Dipole Dipole interactions

1. Sep 23, 2007

LeoYard

What is the basis for the sixth root dependancy on the inverse of the distance between the dipoles (in any dipole-dipole interaction)? Is it empirical or can it be mathematically derived?

2. Sep 23, 2007

genneth

3. Sep 23, 2007

genneth

Though I should add that it is possible to derive the long distance attraction between dipoles theoretically. It's an elementary exercise in electrostatics -- if you get stuck, post your efforts here and I'm sure PF members will guide you.

4. Sep 23, 2007

LeoYard

Thank you, genneth. Coulomb's law states that the electric field from a point charge drops as the square of the radius. Put two charges at the same place and you get zero electric field, so the two charges need to be slightly displaced. However, as you go to large radii, the separation between the two charges becomes irrelevant, so that starts to look more like a zero-charge object.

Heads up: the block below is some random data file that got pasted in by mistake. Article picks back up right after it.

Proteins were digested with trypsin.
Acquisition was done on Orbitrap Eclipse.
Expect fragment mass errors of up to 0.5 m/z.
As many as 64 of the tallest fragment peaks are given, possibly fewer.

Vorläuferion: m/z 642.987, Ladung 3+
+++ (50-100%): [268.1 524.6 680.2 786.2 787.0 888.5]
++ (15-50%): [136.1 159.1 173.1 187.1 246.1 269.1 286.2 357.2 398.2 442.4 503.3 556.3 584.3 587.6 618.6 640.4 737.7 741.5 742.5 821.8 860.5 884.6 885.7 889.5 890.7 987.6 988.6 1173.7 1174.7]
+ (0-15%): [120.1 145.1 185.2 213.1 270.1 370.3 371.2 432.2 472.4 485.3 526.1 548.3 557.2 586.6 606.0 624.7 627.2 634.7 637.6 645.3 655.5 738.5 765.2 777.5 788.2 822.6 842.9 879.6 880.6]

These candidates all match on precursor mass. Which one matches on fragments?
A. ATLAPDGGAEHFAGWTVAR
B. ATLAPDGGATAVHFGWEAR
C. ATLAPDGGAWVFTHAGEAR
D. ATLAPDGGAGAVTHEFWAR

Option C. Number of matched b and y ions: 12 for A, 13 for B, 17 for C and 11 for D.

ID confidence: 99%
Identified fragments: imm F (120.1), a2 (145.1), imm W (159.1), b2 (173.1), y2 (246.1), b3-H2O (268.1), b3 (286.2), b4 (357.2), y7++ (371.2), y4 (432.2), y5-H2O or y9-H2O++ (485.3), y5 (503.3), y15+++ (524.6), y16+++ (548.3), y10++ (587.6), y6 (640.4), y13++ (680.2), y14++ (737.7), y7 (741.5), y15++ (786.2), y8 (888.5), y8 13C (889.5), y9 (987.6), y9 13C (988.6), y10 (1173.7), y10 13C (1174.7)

5. Sep 23, 2007

genneth

Not quite. A dipole field falls off as 1/r^3 at large distances -- it's a tedious calculation, but you should learn to do it anyway, since it's quite typical of mathematical analysis of physics. Another dipole would feel 1/r^4 attraction. However, the usual law assumes induced dipole moments, so you get another 1/r^2 factor.

(I think -- all this is off the top of my head.)

6. Sep 24, 2007

Meir Achuz

I assume you mean the the potential energy falls like 1/r^6.
The interaction energy of a dipole in an electric field = -p.E.
E of a dipole varies like 1/r^3, so the energy of two permanent dipoles varies like 1/r^3.
The 1/r^6 results if the dipole moments are induced dipoles, that is each dipole moment is caused by the E field of the other dipole. This gives another factor of 1/r^3,
resulting in the 1/r^6 for the energy of two induced dipoles.

7. Sep 24, 2007

Loren Booda

Four of the six radial orders in the field's denominator represent the permutations for Coulomb forces between the charges in the two dipoles. Binomial expansion with dipole separation approaching zero accounts for the extra two orders of displacement.